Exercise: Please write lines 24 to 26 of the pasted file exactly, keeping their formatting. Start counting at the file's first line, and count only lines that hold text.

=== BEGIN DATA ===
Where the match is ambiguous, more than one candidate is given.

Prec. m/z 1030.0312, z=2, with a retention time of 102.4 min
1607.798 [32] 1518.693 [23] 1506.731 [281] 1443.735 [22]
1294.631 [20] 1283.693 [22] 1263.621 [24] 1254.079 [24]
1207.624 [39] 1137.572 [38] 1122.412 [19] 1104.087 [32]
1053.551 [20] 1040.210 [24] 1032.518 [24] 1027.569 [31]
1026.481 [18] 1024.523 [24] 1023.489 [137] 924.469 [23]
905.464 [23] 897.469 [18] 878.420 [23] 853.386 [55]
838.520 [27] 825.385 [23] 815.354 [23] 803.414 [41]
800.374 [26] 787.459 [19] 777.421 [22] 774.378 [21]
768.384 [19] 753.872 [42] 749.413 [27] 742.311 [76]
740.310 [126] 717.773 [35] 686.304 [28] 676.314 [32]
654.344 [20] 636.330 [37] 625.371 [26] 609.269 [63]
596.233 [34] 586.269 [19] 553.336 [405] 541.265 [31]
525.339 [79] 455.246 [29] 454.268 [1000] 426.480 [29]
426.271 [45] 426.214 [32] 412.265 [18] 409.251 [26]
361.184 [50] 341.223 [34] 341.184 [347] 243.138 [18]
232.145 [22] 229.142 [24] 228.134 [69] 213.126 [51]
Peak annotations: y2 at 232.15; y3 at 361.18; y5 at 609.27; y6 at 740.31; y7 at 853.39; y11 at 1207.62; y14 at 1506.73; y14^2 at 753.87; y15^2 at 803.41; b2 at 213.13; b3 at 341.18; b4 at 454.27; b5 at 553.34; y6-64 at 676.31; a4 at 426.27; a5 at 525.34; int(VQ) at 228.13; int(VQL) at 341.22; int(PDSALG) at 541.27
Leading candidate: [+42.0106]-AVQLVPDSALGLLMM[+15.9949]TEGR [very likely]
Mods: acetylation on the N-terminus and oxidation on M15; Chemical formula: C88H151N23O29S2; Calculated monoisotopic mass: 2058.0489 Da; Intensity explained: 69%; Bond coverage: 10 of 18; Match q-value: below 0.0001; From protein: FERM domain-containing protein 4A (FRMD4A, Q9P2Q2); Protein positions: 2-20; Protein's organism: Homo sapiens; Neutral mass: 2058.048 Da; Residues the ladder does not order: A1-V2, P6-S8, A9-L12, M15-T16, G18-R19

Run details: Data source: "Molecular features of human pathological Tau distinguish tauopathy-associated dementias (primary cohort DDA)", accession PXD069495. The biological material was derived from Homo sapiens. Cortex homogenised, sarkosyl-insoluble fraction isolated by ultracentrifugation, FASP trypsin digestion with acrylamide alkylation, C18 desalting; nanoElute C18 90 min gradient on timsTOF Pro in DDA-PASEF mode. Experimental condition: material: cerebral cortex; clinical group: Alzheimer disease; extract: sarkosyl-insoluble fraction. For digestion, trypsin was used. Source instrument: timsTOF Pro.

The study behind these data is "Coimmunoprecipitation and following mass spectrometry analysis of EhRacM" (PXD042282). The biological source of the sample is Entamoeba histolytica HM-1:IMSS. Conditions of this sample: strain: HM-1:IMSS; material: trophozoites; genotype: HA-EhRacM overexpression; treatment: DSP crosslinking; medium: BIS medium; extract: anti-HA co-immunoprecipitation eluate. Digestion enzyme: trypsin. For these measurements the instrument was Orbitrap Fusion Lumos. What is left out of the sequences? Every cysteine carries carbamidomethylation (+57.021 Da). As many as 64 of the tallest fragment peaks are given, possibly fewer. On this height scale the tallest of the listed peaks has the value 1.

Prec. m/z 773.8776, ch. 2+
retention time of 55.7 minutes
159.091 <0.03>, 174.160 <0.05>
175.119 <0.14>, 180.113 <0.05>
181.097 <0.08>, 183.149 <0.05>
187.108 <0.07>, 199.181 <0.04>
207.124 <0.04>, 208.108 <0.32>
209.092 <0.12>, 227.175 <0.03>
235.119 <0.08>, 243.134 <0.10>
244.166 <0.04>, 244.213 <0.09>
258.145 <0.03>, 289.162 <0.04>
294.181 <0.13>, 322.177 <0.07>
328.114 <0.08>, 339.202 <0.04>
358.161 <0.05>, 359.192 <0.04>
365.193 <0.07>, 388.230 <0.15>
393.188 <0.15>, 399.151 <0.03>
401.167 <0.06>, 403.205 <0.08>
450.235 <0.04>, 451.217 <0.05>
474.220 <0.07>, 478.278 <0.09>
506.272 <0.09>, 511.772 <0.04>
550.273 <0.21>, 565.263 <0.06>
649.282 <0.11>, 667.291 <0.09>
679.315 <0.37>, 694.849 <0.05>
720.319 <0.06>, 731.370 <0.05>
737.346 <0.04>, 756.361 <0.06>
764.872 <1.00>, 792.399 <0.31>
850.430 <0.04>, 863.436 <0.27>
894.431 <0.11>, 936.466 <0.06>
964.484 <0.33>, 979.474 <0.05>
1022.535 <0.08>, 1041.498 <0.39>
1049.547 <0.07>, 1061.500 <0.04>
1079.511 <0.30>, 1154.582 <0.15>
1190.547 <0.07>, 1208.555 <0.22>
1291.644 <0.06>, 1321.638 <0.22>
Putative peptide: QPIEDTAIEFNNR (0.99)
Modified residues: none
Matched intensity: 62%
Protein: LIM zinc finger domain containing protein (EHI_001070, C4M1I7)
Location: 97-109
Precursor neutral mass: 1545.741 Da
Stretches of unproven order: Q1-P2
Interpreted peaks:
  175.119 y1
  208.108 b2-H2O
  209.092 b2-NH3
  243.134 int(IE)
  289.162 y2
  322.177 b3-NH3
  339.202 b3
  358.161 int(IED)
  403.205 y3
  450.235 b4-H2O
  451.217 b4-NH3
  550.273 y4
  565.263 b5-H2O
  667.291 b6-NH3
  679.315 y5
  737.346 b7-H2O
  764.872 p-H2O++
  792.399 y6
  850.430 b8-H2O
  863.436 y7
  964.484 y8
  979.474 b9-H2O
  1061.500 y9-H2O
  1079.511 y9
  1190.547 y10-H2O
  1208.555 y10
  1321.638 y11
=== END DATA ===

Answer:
Prec. m/z 773.8776, ch. 2+
retention time of 55.7 minutes
159.091 <0.03>, 174.160 <0.05>